In the presence of realistic Niño-3 SSTA forcing, the model is capable of simulating IODM events during the last 50 yr that are associated with the El Niño, indicating that ENSO is one of triggering mechanisms. The failure of simulation of the 1961 and 1994 events suggests that other types of climate forcings in addition to the ENSO must play a role in triggering an IODM event.

Full access
Feng Zhang, Zhongping Shen, Jiangnan Li, Xiuji Zhou, and Leiming Ma

Abstract

Although single-layer solutions have been obtained for the δ-four-stream discrete ordinates method (DOM) in radiative transfer, a four-stream doubling–adding method (4DA) is lacking, which enables us to calculate the radiative transfer through a vertically inhomogeneous atmosphere with multiple layers. In this work, based on the Chandrasekhar invariance principle, an analytical method of δ-4DA is proposed.

When applying δ-4DA to an idealized medium with specified optical properties, the reflection, transmission, and absorption are the same if the medium is treated as either a single layer or dividing it into multiple layers. This indicates that δ-4DA is able to solve the multilayer connection properly in a radiative transfer process. In addition, the δ-4DA method has been systematically compared with the δ-two-stream doubling–adding method (δ-2DA) in the solar spectrum. For a realistic atmospheric profile with gaseous transmission considered, it is found that the accuracy of δ-4DA is superior to that of δ-2DA in most of cases, especially for the cloudy sky. The relative errors of δ-4DA are generally less than 1% in both the heating rate and flux, while the relative errors of δ-2DA can be as high as 6%.

Full access
J. Li, C. L. Curry, Z. Sun, and F. Zhang

Abstract

This paper focuses on two shortcomings of radiative transfer codes commonly used in climate models. The first aspect concerns the partitioning of solar versus infrared spectral energy. In most climate models, the solar spectrum comprises wavelengths less than 4 μm with all incoming solar energy deposited in that range. In reality, however, the solar spectrum extends into the infrared, with about 12 W m−2 in the 4–1000-μm range. In this paper a simple method is proposed wherein the longwave radiative transfer equation with solar energy input is solved. In comparison with the traditional method, the new solution results in more solar energy absorbed in the atmosphere and less at the surface.

As mentioned in a recent intercomparison of the Intergovernmental Panel on Climate Change Fourth Assessment Report (IPCC AR4) and line-by-line (LBL) radiation models, most climate model radiation schemes neglect shortwave absorption by methane. However, the shortwave radiative forcing at the surface due to CH4 since the preindustrial period is estimated to exceed that due to CO2. The authors show that the CH4 shortwave effect can be included in a correlated k-distribution model, with the additional flux being accurately simulated in comparison with LBL models.

Ten-year GCM simulations are presented, showing the detailed climatic effect of these changes in radiation treatment. It is demonstrated that the inclusion of solar flux in the infrared range produces a significant amount of extra warming in the atmosphere, specifically (i) in the tropical stratosphere where the warming can exceed 1 K day−1, and (ii) near the tropical tropopause layer. Additional GCM simulations show that inclusion of CH4 in the shortwave calculations also produces a warming of the atmosphere and a consequent reduction of the upward flux at the top of the atmosphere.

Full access
Min Wen, Tim Li, Renhe Zhang, and Yanjun Qi

Abstract

The structure and evolution features of the quasi-biweekly (10–20 day) oscillation (QBWO) in boreal spring over the tropical Indian Ocean (IO) are investigated using 27-yr daily outgoing longwave radiation (OLR) and the National Centers for Environment Prediction–National Center for Atmospheric Research (NCEP–NCAR) reanalysis data. It is found that a convective disturbance is initiated over the western IO and moves slowly eastward. After passing the central IO, it abruptly jumps into the eastern IO. Meanwhile, the preexisting suppressed convective anomaly in the eastern IO moves poleward in the form of double-cell Rossby gyres. The analysis of vertical circulation shows that a few days prior to the onset of local convection in the eastern equatorial IO an ascending motion appears in the boundary layer.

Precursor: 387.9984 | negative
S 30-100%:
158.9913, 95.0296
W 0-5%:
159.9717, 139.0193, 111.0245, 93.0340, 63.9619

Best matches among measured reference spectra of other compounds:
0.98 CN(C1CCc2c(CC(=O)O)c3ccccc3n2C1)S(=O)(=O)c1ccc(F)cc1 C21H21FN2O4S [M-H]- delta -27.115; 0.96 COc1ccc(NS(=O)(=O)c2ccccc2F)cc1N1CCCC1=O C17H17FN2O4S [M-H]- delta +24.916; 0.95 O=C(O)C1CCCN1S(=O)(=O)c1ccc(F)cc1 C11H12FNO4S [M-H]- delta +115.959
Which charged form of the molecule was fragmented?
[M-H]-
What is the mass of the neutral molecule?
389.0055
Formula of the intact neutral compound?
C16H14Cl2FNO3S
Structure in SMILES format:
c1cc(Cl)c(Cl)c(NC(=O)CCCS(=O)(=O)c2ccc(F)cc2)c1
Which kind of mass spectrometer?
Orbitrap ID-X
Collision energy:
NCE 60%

Based on the diagnosis of the zonal momentum equation, a possible boundary layer–triggering mechanism over the eastern equatorial IO is proposed. The cause of the boundary layer convergence and vertical motion is attributed to the free-atmospheric divergence in association with the development of the barotropic wind. It is the downward transport of the background mean easterly momentum by perturbation vertical motion during the suppressed convective phase of the QBWO that leads to the generation of a barotropic easterly—the latter of which further causes the free-atmospheric divergence and, thus, the boundary layer convergence. The result suggests that the local process, rather than the eastward propagation of the disturbance from the western IO, is essential for the phase transition of the QBWO convection over the eastern equatorial IO.

Full access
Yanzhen Chi, Fuqing Zhang, Wei Li, Jinhai He, and Zhaoyong Guan

Abstract

Using the daily outgoing longwave radiation (OLR), the pentad Climate Prediction Center Merged Analysis of Precipitation (CMAP), and the 6-h Climate Forecast System Reanalysis (CFSR) dataset from 1979 to 2010, a composite analysis along with space–time wave filtering is performed to examine the linkage between the Madden–Julian oscillation (MJO) and the onset of the East Asian subtropical summer monsoon (EASSM) (over 20°–30°N, 110°–120°E). The onset of the EASSM is shown to be best characterized by the reversal of the mean meridional wind shear related to the rapid reestablishment of the South Asian high (SAH) over the southern Indochinese Peninsula in the upper troposphere. The mean date of EASMM onset is near the end of April, which is about a month earlier than the typical onset of the East Asian summer monsoon. Further analysis indicates that the onset of the EASSM and the reestablishment of SAH are often associated with the arrival of the wet phase of the tropical MJO over the central and eastern Indian Ocean.

Full access